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16937 PlannedParenthoodMainPhoto Credit: lifenews.com

Battle lines are being drawn around Planned Parenthood in the early months of the 2016 presidential election. The government funded program, in addition to providing reproductive health care to millions of men and women, also provides abortions, drawing it to the center of the debate between pro-life and pro-choice advocates.

It's been a point of contention in previous election cycles, but a controversial video of Planned Parenthood officials discussing the sale of fetal tissue has reignited the debate over the program's funding.

Republicans, usually falling on the pro-life side of the abortion debate, have tried using Planned Parenthood against their left-wing colleagues in the past. The 2012 Presidential election saw Mitt Romney go on the offensive, attacking the program as an unethical use of government funds and promising to defund it if elected president. 

Obama used Romney's position to wedge the gap between women and the Republican party, defending Planned Parenthood as an essential tool in leveling the playing field between men and women.

Obama ultimately succeeded in convincing Americans on the importance of Planned Parenthood and defeated Romney with a significant margin of female voters. 

Despite the loss and damaging effects of the gender gap within the political party, there hasn't been much change in the Republican tone over the past four years. They've doubled down on using Planned Parenthood and the services it provides to rally their conservative base.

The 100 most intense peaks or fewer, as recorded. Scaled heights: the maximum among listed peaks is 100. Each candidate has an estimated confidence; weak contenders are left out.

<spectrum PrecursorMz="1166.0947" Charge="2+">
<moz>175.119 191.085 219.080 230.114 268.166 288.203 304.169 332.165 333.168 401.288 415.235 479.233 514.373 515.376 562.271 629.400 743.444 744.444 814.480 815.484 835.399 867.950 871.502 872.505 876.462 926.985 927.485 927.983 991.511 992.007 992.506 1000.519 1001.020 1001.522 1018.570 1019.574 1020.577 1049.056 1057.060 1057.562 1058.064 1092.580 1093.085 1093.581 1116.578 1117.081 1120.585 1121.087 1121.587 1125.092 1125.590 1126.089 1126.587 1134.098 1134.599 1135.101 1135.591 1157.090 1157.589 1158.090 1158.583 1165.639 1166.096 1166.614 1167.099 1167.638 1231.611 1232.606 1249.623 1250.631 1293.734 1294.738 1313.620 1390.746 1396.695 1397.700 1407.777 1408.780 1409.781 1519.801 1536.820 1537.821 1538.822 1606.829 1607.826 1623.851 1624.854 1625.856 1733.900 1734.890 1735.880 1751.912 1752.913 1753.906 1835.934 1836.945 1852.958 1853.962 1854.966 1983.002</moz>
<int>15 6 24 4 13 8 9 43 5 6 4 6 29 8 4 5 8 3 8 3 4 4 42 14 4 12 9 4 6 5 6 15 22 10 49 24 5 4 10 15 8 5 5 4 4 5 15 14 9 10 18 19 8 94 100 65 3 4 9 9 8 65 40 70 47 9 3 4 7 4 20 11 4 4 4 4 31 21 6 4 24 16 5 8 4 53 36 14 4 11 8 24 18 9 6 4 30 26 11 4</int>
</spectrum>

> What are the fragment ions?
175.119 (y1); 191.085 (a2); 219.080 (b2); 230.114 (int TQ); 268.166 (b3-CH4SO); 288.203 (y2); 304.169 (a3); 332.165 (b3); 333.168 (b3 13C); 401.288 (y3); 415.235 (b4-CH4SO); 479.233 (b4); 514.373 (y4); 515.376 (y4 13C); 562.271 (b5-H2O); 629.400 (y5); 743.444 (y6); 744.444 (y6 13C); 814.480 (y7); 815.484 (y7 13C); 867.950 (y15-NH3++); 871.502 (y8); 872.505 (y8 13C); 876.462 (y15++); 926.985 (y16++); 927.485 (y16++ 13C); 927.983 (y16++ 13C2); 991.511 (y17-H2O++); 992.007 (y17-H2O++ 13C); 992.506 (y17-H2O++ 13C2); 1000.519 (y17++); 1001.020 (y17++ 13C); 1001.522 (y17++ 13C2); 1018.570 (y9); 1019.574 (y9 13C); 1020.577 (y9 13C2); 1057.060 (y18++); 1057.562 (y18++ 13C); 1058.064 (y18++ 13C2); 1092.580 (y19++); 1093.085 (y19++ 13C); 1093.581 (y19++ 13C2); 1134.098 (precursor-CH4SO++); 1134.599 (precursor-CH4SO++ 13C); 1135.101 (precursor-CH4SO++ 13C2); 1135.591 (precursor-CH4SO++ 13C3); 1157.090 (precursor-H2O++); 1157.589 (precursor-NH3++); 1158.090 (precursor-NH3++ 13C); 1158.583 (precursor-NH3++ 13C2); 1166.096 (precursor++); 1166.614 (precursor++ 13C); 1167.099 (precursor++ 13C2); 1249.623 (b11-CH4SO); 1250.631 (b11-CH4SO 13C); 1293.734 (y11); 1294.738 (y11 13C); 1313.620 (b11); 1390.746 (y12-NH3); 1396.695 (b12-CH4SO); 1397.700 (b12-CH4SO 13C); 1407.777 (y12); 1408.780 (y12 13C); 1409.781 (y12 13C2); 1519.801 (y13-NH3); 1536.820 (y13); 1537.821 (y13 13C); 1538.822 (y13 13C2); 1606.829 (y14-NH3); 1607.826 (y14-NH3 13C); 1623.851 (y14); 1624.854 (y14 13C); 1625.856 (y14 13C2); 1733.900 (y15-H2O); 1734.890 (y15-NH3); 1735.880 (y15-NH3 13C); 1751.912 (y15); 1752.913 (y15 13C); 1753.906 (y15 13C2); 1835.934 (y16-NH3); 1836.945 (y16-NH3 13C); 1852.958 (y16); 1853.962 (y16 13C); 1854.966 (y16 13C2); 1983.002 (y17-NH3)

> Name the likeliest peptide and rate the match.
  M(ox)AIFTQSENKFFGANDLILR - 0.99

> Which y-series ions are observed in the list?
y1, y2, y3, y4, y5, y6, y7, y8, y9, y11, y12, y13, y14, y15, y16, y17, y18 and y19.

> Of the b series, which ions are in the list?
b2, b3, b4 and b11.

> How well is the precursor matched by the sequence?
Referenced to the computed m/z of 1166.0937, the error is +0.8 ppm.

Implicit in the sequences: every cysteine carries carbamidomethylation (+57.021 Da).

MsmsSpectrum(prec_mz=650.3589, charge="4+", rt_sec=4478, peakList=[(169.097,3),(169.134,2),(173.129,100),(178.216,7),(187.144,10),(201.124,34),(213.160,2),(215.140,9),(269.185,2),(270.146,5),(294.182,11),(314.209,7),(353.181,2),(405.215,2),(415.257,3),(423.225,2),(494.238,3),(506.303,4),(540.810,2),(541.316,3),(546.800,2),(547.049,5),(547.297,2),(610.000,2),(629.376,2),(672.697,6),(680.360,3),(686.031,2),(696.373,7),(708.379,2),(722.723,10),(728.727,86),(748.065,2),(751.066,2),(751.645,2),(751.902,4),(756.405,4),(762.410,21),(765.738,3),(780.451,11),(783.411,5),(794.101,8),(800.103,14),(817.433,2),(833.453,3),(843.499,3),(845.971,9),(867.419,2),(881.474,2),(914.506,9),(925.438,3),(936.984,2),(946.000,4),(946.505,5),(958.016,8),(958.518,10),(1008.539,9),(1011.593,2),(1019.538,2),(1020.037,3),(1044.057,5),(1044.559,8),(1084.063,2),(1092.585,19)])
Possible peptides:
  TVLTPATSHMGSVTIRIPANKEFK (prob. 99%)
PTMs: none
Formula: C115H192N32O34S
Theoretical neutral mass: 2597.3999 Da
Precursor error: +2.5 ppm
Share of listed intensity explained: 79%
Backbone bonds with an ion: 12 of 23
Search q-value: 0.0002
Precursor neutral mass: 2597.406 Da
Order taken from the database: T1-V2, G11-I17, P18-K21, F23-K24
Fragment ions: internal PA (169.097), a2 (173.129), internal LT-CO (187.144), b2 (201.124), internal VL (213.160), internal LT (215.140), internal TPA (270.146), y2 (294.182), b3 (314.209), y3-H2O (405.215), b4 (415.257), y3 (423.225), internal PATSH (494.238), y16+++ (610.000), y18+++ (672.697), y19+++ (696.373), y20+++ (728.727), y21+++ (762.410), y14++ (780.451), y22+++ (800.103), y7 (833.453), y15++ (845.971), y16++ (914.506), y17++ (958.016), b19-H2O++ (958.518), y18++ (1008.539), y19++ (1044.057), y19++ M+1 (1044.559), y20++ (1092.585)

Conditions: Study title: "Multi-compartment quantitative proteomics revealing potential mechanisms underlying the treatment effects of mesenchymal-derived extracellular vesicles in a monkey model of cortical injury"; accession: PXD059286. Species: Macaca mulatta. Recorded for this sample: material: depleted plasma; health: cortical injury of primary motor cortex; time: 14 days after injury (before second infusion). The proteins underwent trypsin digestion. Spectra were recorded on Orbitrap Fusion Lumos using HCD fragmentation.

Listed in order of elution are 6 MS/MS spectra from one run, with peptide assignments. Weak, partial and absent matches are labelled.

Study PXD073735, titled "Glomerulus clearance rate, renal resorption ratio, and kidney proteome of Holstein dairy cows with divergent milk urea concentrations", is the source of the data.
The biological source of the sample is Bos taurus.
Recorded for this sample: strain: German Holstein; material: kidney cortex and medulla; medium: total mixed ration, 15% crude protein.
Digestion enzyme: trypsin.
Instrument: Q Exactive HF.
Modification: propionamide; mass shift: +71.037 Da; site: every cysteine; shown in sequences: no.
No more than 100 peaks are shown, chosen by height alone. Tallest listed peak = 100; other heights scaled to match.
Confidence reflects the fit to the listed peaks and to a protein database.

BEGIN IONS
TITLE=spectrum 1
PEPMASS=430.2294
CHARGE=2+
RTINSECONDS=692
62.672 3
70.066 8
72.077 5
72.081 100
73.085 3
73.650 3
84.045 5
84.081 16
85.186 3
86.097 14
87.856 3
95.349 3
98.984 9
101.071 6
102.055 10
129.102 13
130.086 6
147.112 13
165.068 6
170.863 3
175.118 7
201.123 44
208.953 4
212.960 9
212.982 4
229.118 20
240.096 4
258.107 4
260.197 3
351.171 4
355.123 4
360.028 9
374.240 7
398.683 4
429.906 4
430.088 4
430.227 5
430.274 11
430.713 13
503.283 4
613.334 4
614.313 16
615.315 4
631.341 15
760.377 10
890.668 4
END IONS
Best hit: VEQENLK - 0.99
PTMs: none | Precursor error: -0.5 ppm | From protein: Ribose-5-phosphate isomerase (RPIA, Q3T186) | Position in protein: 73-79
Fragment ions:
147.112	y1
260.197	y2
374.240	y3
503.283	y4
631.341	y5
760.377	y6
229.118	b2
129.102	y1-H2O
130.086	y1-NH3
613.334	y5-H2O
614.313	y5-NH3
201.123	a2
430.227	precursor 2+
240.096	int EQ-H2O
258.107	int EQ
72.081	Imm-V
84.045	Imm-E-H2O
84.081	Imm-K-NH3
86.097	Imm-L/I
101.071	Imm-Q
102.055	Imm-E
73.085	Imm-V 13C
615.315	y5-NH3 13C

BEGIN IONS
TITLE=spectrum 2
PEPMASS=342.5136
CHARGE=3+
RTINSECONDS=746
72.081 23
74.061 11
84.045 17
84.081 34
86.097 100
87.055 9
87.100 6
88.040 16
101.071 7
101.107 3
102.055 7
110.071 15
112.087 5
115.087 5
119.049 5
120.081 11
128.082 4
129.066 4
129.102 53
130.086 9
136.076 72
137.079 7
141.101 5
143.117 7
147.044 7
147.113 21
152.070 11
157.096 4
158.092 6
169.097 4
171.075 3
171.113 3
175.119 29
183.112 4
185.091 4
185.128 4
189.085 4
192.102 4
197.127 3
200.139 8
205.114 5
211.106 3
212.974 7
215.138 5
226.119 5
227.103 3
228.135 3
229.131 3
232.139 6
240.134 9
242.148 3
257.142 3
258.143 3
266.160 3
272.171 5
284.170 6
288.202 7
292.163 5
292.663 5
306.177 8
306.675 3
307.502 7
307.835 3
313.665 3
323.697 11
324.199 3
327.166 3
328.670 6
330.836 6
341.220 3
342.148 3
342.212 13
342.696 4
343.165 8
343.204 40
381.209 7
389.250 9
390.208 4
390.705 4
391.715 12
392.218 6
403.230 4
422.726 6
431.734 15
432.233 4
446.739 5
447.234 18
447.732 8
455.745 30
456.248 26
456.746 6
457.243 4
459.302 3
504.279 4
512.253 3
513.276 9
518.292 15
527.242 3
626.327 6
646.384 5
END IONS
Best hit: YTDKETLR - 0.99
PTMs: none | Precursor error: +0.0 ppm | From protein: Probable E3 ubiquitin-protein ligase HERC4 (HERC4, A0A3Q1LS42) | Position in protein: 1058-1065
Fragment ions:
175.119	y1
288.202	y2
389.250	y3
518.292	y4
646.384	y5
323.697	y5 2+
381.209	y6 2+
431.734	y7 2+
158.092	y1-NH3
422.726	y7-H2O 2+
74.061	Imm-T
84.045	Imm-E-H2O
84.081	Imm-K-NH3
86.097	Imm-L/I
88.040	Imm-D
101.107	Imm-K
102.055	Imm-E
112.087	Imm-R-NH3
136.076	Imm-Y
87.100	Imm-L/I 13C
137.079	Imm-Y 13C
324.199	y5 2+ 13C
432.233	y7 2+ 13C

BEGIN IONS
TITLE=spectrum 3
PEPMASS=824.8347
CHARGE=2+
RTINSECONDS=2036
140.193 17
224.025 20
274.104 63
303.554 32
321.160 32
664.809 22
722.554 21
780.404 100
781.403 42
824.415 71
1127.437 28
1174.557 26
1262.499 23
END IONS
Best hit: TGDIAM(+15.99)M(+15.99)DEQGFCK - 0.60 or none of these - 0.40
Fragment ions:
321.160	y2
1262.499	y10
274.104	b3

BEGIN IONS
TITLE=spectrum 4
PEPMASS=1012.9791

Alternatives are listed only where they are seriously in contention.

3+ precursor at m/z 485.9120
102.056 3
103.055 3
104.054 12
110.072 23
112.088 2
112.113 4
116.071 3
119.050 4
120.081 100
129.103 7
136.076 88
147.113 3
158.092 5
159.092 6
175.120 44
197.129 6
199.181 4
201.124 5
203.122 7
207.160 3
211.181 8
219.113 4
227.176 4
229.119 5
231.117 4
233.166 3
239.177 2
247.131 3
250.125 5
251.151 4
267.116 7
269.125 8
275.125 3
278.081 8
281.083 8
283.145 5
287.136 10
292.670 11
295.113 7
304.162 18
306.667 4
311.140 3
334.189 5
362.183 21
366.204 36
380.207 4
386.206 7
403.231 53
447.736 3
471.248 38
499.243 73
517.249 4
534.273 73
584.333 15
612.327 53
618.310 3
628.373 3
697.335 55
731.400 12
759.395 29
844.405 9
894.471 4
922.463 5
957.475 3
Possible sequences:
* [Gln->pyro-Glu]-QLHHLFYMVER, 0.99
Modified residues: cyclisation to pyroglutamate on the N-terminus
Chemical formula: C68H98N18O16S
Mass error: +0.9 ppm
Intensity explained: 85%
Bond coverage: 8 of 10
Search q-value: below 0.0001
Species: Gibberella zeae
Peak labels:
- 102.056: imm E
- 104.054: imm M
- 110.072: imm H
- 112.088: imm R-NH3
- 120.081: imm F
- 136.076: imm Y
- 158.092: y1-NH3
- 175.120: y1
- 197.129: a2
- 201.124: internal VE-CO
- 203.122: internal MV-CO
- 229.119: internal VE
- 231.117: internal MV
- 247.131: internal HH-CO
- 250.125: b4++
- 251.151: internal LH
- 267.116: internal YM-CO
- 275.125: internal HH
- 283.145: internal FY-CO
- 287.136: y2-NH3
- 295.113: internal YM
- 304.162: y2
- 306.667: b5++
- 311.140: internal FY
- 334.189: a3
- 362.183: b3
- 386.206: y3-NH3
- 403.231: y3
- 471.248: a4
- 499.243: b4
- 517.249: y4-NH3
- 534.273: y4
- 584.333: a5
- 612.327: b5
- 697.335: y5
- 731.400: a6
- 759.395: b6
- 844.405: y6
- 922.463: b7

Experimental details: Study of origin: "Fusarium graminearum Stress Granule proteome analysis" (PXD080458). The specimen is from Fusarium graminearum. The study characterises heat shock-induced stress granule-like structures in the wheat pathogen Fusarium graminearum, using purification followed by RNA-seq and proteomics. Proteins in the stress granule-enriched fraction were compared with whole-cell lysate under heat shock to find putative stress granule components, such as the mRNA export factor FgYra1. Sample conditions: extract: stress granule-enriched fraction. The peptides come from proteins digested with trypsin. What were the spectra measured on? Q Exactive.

The videos that surfaced of Planned Parenthood officials offering to sell fetal tissue has given Republicans a politically legitimate claim against the program that expands beyond their moral reservations with what the program does. They were able to reenergize their voters and put defunding of Planned Parenthood back on the table. 

A hearing put on by Congressional members of the GOP to examine the ethics of the health care Planned Parenthood provides was intended to chastise the organization publicly.

The hearing failed to bring on the change in tone conservatives were looking for, as even opponents of Planned Parenthood expressed their disappointment in the GOP's inability to put together a legitimate hearing.  

The Democrats have responded by being careful not to lose ground on the discussion and have stuck up for Planned Parenthood, praising its merits and calling it an essential resource for family planning. 

Hillary Clinton took a strong stance against the GOP at the first Democratic National Debate in October, saying the Republicans have 'paralyzed' the American people when it comes to making progress in the national discussion. 

Although 55% of Americans support federal funding for Planned Parenthood, according to a CBS poll, the fight from the right to reduce funding continues. Texas announced in October that it would be cutting off Medicaid funding to Planned Parenthood as the organization fights a similar battle in the state of Louisiana. 

The fight for the future of Planned Parenthood is far from over. Its prominence in the early discussions about our next president indicate that it will play a huge role in how voters make up their minds as the 2016 election cycle heats up.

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